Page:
• Tell students that, in a moment, they each will do the following independently:
  1. Write a question about paleontologists, and then write the correct answer to the question on a yellow sticky note.
  2. Write a question about fossils, and then write the answer to the question on a green sticky note.
  3. After you are done writing your question and answer, wait for the next directive.
  • Share with students that they should use something they have learned about paleontologists and fossils to ask their questions.
  • Model with one question about a paleontologist:

"I want to ask 'What tool does a paleontologist use?' because I know that one of my answers could be a pickax."

  • Invite students to begin writing their questions and answers.
  • Circulate to support students by referencing resources around the room (e.g., anchor charts, Fossils Word Wall).
  • After 5 minutes, refocus whole group and invite students to transition to the whole group area and silently place their sticky notes on the matching anchor chart.
  • Tell students that now that they have everyone's questions and answers, they are going to think together to see if there are certain questions that repeat or that the group thinks are especially interesting.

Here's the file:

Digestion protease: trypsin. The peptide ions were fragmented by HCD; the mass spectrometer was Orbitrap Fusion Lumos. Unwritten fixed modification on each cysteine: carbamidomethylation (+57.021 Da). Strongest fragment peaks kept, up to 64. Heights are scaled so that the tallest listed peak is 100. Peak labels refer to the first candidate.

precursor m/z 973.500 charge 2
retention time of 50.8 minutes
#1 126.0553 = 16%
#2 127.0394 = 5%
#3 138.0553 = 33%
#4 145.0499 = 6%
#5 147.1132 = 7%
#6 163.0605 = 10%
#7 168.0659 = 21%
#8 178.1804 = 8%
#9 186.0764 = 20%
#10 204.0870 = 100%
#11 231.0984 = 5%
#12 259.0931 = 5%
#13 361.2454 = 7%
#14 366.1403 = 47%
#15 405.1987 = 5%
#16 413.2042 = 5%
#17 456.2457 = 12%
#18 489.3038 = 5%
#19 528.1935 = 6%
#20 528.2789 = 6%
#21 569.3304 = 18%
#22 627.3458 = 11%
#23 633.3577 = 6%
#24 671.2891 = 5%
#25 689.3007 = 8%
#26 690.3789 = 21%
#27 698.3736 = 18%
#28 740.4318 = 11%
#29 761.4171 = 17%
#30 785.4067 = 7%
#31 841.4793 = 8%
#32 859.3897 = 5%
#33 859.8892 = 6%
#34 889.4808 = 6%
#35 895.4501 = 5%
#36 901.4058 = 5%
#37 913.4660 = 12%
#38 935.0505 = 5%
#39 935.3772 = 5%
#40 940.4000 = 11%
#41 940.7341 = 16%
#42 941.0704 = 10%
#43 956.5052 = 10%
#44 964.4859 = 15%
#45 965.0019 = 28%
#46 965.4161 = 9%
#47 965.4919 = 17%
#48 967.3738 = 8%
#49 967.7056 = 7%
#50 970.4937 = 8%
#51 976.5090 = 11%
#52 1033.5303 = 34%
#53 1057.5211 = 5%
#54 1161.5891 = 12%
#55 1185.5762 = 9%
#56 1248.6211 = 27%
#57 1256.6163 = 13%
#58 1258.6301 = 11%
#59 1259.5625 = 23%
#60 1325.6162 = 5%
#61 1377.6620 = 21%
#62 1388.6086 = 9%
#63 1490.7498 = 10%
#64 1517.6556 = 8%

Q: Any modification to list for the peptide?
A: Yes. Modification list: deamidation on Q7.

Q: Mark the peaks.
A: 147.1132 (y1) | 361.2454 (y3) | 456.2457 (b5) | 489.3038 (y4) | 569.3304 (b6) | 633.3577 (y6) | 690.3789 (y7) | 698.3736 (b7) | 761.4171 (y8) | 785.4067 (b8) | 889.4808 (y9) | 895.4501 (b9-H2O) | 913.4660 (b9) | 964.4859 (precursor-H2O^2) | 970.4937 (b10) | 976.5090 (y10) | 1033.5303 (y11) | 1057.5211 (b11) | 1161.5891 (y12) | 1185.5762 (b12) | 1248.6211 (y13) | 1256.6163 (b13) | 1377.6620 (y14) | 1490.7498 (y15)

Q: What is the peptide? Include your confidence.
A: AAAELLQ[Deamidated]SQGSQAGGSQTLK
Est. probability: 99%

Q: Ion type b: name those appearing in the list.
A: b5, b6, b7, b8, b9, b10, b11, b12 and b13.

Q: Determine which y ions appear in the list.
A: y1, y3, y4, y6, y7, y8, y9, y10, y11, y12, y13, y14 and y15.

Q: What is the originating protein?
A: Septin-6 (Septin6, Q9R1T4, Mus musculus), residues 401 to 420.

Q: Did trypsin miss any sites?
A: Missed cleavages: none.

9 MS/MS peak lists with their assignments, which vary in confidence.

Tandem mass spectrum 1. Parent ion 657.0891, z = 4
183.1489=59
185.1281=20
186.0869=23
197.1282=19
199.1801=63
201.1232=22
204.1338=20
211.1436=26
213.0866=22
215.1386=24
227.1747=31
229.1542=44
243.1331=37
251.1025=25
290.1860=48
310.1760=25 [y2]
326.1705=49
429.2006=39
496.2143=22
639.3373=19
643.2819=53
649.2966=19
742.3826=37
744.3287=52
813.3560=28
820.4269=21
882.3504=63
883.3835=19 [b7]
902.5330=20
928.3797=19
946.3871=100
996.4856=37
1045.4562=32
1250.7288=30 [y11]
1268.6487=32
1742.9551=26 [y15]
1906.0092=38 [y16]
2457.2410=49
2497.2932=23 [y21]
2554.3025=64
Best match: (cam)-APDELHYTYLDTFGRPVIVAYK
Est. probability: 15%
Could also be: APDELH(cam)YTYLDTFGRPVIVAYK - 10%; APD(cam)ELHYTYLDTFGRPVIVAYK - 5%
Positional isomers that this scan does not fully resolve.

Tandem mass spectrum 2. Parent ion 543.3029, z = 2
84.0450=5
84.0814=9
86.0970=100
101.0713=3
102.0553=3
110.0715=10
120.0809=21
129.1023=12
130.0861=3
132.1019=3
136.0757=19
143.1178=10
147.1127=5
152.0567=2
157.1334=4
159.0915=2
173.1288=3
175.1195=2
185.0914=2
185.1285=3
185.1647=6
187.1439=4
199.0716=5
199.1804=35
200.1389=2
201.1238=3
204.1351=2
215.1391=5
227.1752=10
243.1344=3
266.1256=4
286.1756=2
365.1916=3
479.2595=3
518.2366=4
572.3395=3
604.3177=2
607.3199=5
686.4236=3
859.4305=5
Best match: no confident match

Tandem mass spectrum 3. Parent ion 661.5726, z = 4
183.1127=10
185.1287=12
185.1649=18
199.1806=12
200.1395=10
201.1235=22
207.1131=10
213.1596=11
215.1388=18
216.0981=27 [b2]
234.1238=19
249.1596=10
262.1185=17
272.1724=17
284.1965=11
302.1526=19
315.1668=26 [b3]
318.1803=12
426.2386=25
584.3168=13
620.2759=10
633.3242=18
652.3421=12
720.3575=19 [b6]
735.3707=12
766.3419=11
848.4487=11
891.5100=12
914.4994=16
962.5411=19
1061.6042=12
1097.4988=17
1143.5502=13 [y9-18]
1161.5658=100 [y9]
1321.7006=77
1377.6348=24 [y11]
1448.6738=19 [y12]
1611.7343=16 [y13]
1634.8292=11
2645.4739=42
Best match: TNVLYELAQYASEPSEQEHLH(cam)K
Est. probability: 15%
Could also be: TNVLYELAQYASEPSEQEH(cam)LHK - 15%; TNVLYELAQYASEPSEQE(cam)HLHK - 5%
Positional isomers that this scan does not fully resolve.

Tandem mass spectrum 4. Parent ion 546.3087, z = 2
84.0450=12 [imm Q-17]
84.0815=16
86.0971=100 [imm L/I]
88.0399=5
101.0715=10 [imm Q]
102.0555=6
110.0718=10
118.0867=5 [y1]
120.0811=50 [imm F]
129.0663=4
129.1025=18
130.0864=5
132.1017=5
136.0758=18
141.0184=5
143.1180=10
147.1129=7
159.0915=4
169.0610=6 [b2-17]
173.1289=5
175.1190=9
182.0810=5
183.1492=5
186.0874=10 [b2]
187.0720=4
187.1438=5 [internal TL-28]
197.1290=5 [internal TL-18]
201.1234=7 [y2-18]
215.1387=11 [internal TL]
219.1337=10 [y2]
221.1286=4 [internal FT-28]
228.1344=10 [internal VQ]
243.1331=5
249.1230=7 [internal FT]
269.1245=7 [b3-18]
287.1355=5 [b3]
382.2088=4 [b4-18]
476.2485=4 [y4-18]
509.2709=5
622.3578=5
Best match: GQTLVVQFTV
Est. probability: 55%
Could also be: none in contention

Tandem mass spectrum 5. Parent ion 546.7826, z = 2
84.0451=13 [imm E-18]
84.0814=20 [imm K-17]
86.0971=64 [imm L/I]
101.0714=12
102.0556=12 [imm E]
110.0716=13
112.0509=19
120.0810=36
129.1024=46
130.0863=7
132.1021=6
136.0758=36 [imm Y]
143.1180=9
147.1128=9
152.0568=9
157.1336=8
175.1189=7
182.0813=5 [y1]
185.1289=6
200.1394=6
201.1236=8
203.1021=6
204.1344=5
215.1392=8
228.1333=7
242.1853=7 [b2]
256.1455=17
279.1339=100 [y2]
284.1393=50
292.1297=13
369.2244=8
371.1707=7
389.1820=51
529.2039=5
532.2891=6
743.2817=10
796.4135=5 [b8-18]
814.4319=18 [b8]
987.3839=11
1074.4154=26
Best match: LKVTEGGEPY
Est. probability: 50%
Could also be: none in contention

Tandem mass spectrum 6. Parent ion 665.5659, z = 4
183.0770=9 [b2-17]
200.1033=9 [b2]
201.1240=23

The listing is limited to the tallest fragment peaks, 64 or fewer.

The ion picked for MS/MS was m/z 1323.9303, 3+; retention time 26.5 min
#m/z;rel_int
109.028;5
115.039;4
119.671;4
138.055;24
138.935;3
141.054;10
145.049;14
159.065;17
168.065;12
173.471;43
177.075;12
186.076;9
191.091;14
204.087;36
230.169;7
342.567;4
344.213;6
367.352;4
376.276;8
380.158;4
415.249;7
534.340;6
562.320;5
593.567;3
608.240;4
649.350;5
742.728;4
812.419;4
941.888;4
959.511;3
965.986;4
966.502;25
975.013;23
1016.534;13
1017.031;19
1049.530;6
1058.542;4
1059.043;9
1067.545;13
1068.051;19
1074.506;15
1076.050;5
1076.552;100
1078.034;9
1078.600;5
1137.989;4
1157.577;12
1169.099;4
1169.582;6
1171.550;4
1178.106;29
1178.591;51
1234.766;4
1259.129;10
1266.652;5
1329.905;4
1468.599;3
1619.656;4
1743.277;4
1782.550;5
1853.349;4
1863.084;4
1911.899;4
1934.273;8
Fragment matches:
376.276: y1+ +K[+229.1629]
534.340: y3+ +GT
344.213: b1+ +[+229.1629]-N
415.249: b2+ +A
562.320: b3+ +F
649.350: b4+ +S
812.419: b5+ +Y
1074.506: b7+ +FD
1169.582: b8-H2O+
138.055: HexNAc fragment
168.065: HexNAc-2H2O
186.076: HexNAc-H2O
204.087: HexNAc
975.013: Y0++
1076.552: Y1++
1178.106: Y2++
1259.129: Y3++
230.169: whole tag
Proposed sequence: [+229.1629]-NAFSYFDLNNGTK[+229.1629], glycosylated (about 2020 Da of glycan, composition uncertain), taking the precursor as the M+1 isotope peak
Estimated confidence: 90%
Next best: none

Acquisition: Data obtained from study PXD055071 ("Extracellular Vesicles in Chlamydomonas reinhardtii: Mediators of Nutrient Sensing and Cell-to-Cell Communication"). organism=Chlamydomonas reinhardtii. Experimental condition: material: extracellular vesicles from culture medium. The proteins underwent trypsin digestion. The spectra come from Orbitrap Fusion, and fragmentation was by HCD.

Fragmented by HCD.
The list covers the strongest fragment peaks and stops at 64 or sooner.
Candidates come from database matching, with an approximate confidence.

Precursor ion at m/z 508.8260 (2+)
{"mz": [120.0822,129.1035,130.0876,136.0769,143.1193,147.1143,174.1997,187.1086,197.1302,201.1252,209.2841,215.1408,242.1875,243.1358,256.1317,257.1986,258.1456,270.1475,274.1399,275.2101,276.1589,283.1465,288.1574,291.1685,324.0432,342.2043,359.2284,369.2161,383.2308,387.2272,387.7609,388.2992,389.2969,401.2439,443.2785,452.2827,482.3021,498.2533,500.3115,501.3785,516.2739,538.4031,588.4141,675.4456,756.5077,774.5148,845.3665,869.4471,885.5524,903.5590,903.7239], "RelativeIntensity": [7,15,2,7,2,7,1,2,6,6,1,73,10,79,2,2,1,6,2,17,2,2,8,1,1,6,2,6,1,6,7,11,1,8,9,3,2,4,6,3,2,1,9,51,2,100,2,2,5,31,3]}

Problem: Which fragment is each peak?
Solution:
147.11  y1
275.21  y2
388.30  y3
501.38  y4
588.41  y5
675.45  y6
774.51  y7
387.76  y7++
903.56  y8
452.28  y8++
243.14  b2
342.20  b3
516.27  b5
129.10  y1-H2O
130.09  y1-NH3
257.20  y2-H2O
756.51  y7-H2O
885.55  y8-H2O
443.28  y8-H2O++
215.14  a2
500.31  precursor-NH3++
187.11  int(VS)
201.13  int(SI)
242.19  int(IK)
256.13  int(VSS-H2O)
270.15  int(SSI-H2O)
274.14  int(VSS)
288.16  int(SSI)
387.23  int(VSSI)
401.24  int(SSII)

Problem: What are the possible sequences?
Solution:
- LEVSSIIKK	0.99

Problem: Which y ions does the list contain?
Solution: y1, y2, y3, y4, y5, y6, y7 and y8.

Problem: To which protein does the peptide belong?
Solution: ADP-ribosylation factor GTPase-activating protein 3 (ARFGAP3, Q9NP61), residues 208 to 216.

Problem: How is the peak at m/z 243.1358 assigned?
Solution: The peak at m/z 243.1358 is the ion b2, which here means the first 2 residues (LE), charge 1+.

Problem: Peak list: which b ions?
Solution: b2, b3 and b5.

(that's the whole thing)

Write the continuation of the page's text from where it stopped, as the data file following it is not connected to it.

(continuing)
• Read aloud the sticky notes on the Paleontologist Questions anchor chart to find trends or interesting questions.
    • Choose one question to write on the poster in the form of a selected response question with a marker.
    • Model choosing to write the answer as a selected response answer choice (a, b, or c).
    • Model thinking aloud about other answer choices and write them on the poster:

"It would trick them if I wrote _____ as an answer. I will make an answer that is close to being right."

    • Choose a second question from the sticky notes to write on the poster in the form of a selected response question.
    • Call on a volunteer to choose where the answer should be written.
    • Invite students to turn and talk with an elbow partner:

"What other answers would you write down for this question?" (Responses will vary.)

    • Invite a few student pairs to share out.
    • Write two suggestions as the other two answers for the second question on the Paleontologist Questions anchor chart.
    • Repeat this process with the Fossil Questions anchor chart to find trends or interesting questions and move the sticky notes off the poster or to the margins.
  • Move students into pre-determined groups and distribute white boards and white board markers.
  • Invite students to choose a fossil question to write as a selected response question on their white board. Remind students to include three answer choices.
  • Circulate to support students by rereading through some of the fossil questions from the poster.
  • After 5 minutes or when all groups seem ready, invite each group to the front of the room to present their question and answer choices to the class.
  • While each group presents, write the questions and answers on the Fossil Questions anchor chart.
  • Allow each group to call on a volunteer to try and answer their selected response question.